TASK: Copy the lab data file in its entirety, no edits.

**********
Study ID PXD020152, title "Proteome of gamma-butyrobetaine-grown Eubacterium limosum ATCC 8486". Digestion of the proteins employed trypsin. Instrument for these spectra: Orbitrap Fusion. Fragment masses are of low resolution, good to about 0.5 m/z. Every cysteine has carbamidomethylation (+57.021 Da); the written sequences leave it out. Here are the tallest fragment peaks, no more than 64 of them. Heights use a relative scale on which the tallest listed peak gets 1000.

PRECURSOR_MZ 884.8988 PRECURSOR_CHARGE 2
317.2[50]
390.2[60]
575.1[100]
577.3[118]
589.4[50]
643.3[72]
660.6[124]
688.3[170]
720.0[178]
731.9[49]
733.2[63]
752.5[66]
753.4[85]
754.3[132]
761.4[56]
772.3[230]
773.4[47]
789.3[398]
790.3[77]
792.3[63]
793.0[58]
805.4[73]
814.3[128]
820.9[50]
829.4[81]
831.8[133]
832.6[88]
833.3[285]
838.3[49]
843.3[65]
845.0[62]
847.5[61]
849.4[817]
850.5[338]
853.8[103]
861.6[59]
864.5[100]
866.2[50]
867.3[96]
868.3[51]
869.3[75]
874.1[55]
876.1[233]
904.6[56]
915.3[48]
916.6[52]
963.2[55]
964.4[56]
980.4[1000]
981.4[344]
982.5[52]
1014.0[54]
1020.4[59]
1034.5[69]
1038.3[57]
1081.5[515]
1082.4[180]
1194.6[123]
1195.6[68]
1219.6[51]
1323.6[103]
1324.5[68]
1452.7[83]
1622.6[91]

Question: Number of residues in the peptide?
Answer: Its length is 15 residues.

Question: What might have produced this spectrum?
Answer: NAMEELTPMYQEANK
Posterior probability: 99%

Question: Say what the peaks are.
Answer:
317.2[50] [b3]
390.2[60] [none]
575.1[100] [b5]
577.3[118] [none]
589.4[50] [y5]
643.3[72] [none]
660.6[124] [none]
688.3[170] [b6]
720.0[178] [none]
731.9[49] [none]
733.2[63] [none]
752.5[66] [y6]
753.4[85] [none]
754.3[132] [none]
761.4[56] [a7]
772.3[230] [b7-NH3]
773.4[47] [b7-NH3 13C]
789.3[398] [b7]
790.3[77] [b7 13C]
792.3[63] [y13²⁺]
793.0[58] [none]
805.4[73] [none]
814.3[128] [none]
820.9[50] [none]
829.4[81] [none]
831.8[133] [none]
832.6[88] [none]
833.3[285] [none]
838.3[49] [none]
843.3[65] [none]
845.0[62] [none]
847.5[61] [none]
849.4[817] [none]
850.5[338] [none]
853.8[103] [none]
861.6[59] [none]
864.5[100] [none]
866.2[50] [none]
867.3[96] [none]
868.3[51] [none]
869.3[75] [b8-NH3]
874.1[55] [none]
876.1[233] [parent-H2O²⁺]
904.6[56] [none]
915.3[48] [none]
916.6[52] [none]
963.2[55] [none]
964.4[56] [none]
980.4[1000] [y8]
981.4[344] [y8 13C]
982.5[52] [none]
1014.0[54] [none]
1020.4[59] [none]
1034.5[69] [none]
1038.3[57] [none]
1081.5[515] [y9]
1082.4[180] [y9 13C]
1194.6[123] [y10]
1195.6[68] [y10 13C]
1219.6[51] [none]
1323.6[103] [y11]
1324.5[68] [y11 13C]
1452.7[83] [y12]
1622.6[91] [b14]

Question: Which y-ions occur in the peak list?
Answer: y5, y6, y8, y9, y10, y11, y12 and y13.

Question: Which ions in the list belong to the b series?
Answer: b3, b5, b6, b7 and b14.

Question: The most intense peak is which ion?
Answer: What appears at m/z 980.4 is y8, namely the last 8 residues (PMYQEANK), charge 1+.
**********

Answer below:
Study ID PXD020152, title "Proteome of gamma-butyrobetaine-grown Eubacterium limosum ATCC 8486". Digestion of the proteins employed trypsin. Instrument for these spectra: Orbitrap Fusion. Fragment masses are of low resolution, good to about 0.5 m/z. Every cysteine has carbamidomethylation (+57.021 Da); the written sequences leave it out. Here are the tallest fragment peaks, no more than 64 of them. Heights use a relative scale on which the tallest listed peak gets 1000.

PRECURSOR_MZ 884.8988 PRECURSOR_CHARGE 2
317.2[50]
390.2[60]
575.1[100]
577.3[118]
589.4[50]
643.3[72]
660.6[124]
688.3[170]
720.0[178]
731.9[49]
733.2[63]
752.5[66]
753.4[85]
754.3[132]
761.4[56]
772.3[230]
773.4[47]
789.3[398]
790.3[77]
792.3[63]
793.0[58]
805.4[73]
814.3[128]
820.9[50]
829.4[81]
831.8[133]
832.6[88]
833.3[285]
838.3[49]
843.3[65]
845.0[62]
847.5[61]
849.4[817]
850.5[338]
853.8[103]
861.6[59]
864.5[100]
866.2[50]
867.3[96]
868.3[51]
869.3[75]
874.1[55]
876.1[233]
904.6[56]
915.3[48]
916.6[52]
963.2[55]
964.4[56]
980.4[1000]
981.4[344]
982.5[52]
1014.0[54]
1020.4[59]
1034.5[69]
1038.3[57]
1081.5[515]
1082.4[180]
1194.6[123]
1195.6[68]
1219.6[51]
1323.6[103]
1324.5[68]
1452.7[83]
1622.6[91]

Question: Number of residues in the peptide?
Answer: Its length is 15 residues.

Question: What might have produced this spectrum?
Answer: NAMEELTPMYQEANK
Posterior probability: 99%

Question: Say what the peaks are.
Answer:
317.2[50] [b3]
390.2[60] [none]
575.1[100] [b5]
577.3[118] [none]
589.4[50] [y5]
643.3[72] [none]
660.6[124] [none]
688.3[170] [b6]
720.0[178] [none]
731.9[49] [none]
733.2[63] [none]
752.5[66] [y6]
753.4[85] [none]
754.3[132] [none]
761.4[56] [a7]
772.3[230] [b7-NH3]
773.4[47] [b7-NH3 13C]
789.3[398] [b7]
790.3[77] [b7 13C]
792.3[63] [y13²⁺]
793.0[58] [none]
805.4[73] [none]
814.3[128] [none]
820.9[50] [none]
829.4[81] [none]
831.8[133] [none]
832.6[88] [none]
833.3[285] [none]
838.3[49] [none]
843.3[65] [none]
845.0[62] [none]
847.5[61] [none]
849.4[817] [none]
850.5[338] [none]
853.8[103] [none]
861.6[59] [none]
864.5[100] [none]
866.2[50] [none]
867.3[96] [none]
868.3[51] [none]
869.3[75] [b8-NH3]
874.1[55] [none]
876.1[233] [parent-H2O²⁺]
904.6[56] [none]
915.3[48] [none]
916.6[52] [none]
963.2[55] [none]
964.4[56] [none]
980.4[1000] [y8]
981.4[344] [y8 13C]
982.5[52] [none]
1014.0[54] [none]
1020.4[59] [none]
1034.5[69] [none]
1038.3[57] [none]
1081.5[515] [y9]
1082.4[180] [y9 13C]
1194.6[123] [y10]
1195.6[68] [y10 13C]
1219.6[51] [none]
1323.6[103] [y11]
1324.5[68] [y11 13C]
1452.7[83] [y12]
1622.6[91] [b14]

Question: Which y-ions occur in the peak list?
Answer: y5, y6, y8, y9, y10, y11, y12 and y13.

Question: Which ions in the list belong to the b series?
Answer: b3, b5, b6, b7 and b14.

Question: The most intense peak is which ion?
Answer: What appears at m/z 980.4 is y8, namely the last 8 residues (PMYQEANK), charge 1+.